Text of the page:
These days it can be hard to trust others because, somewhere along the way, deception and manipulation seem to have become acceptable behavior in order to achieve a goal.  Some might ask how we can trust what Jesus said?  How do we know that He was any different than our leaders today; that He was telling the truth?  What’s His track record?  Are we really supposed to believe that we don’t need to worry?  That doesn’t seem logical, or even possible! 

    Evidence that God’s word is true is overwhelming, and many volumes have been written documenting fulfilled prophecies and promises.  So let’s narrow it down and get specific regarding His track record with people who were told not to fear.  Is there proof that He came through for them—that He kept His word?

    Abram was already 75 years old when God told him to pack up, leave his home, and go to another country; all based on His promise that, “I will make of you a great nation.”  Years passed—difficult years—years of famine, fear, family friction, battle—years in which no heir of whom a great nation would come had been born.

After these things the word of the Lord came to Abram in a vision, saying, “Do not be afraid, Abram. I am your shield, your exceedingly great reward.” (Genesis 15:1)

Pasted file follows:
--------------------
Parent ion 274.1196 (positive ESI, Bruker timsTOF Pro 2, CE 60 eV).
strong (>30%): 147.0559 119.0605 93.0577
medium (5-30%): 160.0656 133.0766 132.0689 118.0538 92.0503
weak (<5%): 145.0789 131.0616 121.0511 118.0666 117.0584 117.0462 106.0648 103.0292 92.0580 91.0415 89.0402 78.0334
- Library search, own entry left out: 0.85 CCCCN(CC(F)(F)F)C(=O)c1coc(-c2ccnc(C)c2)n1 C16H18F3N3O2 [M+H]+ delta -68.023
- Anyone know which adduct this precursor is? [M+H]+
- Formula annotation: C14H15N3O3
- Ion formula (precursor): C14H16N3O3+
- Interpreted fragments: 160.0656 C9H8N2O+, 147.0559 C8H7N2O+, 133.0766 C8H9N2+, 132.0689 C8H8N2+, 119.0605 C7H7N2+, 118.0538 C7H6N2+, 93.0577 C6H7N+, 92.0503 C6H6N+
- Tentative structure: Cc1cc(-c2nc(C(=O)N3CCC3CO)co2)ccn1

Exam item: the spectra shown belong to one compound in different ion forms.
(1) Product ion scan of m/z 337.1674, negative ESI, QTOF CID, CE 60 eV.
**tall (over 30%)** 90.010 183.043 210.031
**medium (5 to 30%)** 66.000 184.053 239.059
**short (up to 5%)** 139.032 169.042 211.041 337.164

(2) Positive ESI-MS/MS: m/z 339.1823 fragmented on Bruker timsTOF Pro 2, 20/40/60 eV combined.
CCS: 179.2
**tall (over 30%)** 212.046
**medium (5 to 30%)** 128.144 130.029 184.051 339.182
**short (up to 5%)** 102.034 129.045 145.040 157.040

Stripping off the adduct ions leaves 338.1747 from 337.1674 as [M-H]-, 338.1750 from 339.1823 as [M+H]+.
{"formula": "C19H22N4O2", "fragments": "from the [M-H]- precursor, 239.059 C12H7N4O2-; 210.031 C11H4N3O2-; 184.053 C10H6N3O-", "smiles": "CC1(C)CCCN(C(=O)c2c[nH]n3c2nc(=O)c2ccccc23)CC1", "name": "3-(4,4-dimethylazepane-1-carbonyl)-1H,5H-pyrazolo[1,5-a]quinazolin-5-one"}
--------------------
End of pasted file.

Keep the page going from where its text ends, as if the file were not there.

Even more difficult and disappointing years passed before Isaac finally came along; and Abram, renamed Abraham, was 100 years old.  Yet, through all of the trials, he steadfastly chose to believe God and to continue on in faith.

    Isaac had grown up and married when there was another famine, and God showed up to restate the promise he’d made to Abraham.

And the Lord appeared to him and said, “… I will be with you and will bless you, for to you and to your offspring I will give all these lands, and I will establish the oath that I swore to Abraham your father.  I will multiply your offspring as the stars of heaven and will give to your offspring all these lands. And in your offspring all the nations of the earth shall be blessed, because Abraham obeyed my voice and kept my charge, my commandments, my statutes, and my laws.” (Genesis 26:2-5)

And the Lord appeared to him the same night and said, “I am the God of Abraham your father. Fear not, for I am with you and will bless you and multiply your offspring for my servant Abraham’s sake.” (Genesis 26:24)

    Eventually Isaac’s son, Jacob, had his own encounter with God.

Then God spoke to Israel in the visions of the night, and said, “Jacob, Jacob!”  And he said, “Here I am.”  So He said, “I am God, the God of your father; do not fear to go down to Egypt, for I will make of you a great nation there.  I will go down with you to Egypt, and I will also surely bring you up again; and Joseph will put his hand on your eyes.” (Genesis 46:2-4)